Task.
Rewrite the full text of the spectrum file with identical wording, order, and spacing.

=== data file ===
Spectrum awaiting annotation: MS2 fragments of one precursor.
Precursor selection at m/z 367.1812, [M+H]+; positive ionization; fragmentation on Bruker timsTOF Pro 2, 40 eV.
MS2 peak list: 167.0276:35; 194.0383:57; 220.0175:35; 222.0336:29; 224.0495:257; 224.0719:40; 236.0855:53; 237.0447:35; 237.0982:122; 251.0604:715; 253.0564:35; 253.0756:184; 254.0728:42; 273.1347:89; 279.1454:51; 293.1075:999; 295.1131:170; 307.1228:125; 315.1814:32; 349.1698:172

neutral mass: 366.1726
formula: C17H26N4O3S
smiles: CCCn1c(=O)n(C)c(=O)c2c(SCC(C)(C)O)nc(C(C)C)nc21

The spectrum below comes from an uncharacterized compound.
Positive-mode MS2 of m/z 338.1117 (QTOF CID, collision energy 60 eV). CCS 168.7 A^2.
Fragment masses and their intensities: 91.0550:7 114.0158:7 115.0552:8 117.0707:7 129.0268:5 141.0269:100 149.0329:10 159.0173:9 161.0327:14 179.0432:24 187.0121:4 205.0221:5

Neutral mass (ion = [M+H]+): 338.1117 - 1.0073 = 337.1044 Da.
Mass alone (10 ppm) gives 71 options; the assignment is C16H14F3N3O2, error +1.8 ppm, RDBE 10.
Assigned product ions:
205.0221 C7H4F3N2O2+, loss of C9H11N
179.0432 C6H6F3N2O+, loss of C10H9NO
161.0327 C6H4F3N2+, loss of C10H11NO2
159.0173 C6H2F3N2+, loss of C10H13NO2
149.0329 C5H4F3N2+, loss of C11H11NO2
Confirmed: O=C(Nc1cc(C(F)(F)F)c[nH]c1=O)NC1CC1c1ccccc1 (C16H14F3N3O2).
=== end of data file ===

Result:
Spectrum awaiting annotation: MS2 fragments of one precursor.
Precursor selection at m/z 367.1812, [M+H]+; positive ionization; fragmentation on Bruker timsTOF Pro 2, 40 eV.
MS2 peak list: 167.0276:35; 194.0383:57; 220.0175:35; 222.0336:29; 224.0495:257; 224.0719:40; 236.0855:53; 237.0447:35; 237.0982:122; 251.0604:715; 253.0564:35; 253.0756:184; 254.0728:42; 273.1347:89; 279.1454:51; 293.1075:999; 295.1131:170; 307.1228:125; 315.1814:32; 349.1698:172

neutral mass: 366.1726
formula: C17H26N4O3S
smiles: CCCn1c(=O)n(C)c(=O)c2c(SCC(C)(C)O)nc(C(C)C)nc21

The spectrum below comes from an uncharacterized compound.
Positive-mode MS2 of m/z 338.1117 (QTOF CID, collision energy 60 eV). CCS 168.7 A^2.
Fragment masses and their intensities: 91.0550:7 114.0158:7 115.0552:8 117.0707:7 129.0268:5 141.0269:100 149.0329:10 159.0173:9 161.0327:14 179.0432:24 187.0121:4 205.0221:5

Neutral mass (ion = [M+H]+): 338.1117 - 1.0073 = 337.1044 Da.
Mass alone (10 ppm) gives 71 options; the assignment is C16H14F3N3O2, error +1.8 ppm, RDBE 10.
Assigned product ions:
205.0221 C7H4F3N2O2+, loss of C9H11N
179.0432 C6H6F3N2O+, loss of C10H9NO
161.0327 C6H4F3N2+, loss of C10H11NO2
159.0173 C6H2F3N2+, loss of C10H13NO2
149.0329 C5H4F3N2+, loss of C11H11NO2
Confirmed: O=C(Nc1cc(C(F)(F)F)c[nH]c1=O)NC1CC1c1ccccc1 (C16H14F3N3O2).